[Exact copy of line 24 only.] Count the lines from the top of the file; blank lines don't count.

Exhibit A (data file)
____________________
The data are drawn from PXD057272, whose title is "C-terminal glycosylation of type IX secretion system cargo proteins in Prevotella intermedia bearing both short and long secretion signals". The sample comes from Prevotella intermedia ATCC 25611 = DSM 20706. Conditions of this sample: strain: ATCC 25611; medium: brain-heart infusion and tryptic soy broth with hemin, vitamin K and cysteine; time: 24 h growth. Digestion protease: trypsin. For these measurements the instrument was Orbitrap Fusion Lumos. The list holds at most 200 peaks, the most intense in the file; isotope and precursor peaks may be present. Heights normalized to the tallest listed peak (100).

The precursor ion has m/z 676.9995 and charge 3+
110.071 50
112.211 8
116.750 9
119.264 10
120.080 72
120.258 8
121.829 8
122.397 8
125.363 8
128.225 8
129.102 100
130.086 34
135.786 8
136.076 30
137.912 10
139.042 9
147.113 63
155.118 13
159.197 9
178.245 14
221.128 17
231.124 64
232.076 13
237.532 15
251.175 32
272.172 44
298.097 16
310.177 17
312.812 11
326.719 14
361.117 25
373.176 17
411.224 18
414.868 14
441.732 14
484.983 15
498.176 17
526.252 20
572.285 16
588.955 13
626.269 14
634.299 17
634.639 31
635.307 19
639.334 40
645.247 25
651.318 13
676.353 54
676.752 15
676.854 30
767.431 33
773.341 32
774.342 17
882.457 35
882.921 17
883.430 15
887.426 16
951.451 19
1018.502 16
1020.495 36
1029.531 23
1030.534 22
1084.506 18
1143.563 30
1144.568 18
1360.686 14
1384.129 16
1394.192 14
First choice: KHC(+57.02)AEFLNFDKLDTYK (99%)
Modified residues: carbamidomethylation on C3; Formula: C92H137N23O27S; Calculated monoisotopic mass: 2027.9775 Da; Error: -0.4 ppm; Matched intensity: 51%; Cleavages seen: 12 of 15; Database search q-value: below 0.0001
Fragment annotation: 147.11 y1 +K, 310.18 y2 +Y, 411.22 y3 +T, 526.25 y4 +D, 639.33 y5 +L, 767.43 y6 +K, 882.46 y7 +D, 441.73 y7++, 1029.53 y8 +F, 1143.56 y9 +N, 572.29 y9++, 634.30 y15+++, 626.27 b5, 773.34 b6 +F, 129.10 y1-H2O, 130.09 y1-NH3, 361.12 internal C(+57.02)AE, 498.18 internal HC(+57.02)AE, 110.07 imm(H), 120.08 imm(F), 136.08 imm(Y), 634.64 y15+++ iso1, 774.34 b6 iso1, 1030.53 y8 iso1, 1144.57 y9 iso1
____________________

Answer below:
231.124 64